Many appreciate the fact that stainless steel represents a sterile surface which is resistant to heat, which is easy to clean, and which does not hold on to odors. However, stainless steel does pick up fingerprints easily, so if you have small children in the house, your lower cabinets can quickly come to be covered in oily finger and hand prints, requiring frequent cleaning.
From a health perspective, stainless steel is an excellent option as it does not leech any chemicals into the surrounding environment or outgas any VOCs into the air. It has no pores or cracks to harbor either dirt particles or harmful bacteria. Stainless steel is acknowledged as an incredibly hygienic surface, which is why it is the material of choice for commercial kitchens in restaurants and hotels.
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Another eclectic kitchen cabinet choice which has been gaining in popularity is glass. Unlike stainless steel, generally it is just the cabinet doors which are made from glass, or from glass and another framing material. The doors may be glass, but the cabinet box itself will be constructed from either natural wood, engineered wood, or, in some cases, stainless steel.
Transparent glass doors can turn the kitchen into a China cabinet style showpiece, with beautiful dishware, cookware, collectible, or ceramic pieces on display behind glass. The use of inside cabinet lighting adds to the effect, creating beautiful accents. In addition, transparent glass doors serve to expand the kitchen space, where solid wood or steel doors do the opposite, actually shrinking the space.
Whether clear, opaque, or semi-opaque, glass has wonderful light reflecting properties which serve to breathe life and cheer into the kitchen space, making it actually appear bigger. Frosted glass kitchen cabinets coupled with under cabinet lighting can create the illusion of the cabinets actually floating in space. Using glass to bring more light into a space can be particularly effective as an offset to dark colored counters, floors, and walls.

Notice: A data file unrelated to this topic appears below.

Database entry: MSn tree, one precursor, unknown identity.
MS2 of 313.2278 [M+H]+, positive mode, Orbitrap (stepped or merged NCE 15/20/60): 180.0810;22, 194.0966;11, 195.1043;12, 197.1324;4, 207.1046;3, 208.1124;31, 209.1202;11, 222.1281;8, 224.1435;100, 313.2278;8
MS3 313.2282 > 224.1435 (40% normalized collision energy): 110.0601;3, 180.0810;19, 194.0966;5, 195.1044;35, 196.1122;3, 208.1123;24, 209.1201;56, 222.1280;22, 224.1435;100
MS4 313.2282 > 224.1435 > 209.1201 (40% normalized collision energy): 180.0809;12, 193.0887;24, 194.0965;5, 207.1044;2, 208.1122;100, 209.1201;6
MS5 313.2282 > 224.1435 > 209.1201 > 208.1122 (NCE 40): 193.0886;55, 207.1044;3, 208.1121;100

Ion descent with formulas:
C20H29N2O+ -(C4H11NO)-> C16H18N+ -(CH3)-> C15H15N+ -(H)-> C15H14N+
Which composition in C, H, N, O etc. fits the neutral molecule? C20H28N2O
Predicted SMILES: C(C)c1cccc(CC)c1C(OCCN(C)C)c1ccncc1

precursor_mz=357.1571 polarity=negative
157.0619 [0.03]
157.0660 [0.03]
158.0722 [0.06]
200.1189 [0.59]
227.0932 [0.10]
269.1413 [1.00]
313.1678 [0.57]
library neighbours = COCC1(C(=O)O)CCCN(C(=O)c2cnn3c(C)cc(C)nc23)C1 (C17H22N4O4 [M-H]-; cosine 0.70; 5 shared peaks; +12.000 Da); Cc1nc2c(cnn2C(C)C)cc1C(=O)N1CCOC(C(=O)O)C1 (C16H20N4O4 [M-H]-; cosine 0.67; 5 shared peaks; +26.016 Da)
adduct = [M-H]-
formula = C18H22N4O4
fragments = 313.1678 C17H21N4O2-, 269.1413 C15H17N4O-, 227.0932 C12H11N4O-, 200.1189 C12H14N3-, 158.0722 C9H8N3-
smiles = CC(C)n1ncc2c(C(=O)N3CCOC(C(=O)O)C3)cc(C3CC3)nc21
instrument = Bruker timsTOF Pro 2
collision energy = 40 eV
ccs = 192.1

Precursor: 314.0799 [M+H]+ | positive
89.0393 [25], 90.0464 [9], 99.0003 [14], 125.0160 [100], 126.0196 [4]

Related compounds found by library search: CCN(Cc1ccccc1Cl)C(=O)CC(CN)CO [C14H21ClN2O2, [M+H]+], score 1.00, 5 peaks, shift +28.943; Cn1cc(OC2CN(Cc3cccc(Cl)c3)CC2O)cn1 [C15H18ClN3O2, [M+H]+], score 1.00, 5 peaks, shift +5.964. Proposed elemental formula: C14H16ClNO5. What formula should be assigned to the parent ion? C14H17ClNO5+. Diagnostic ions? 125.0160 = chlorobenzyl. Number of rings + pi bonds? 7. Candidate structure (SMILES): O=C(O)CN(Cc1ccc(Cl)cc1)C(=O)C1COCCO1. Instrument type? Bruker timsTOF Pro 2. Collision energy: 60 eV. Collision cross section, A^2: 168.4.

Glass can work effectively in virtually every type of kitchen design. Frosted, bubbled, ribbed, or beveled glass works for a contemporary kitchen, mullioned or camed glass is at home in a traditional kitchen, stained glass looks beautiful in an Old World kitchen, and etched or tinted glass can be an interesting choice for a country kitchen. The glass elements do not have to be used for every cabinet door, but can be incorporated into a particular section within a run of cabinets.
As a material, glass is resistant to scratching, chipping, warping, or peeling. Glass is also easy to maintain and to clean, with a felt cloth or paper towels coupled with a few squirts of liquid glass cleaner usually sufficient to return the glass to its original condition. New manufacturing techniques are making glass increasingly strong, which means that it is less likely to shatter or crack from an accidental impact. In addition, from a health standpoint, glass is generally a safe material that is not known to outgas harmful VOCs into the ambient air.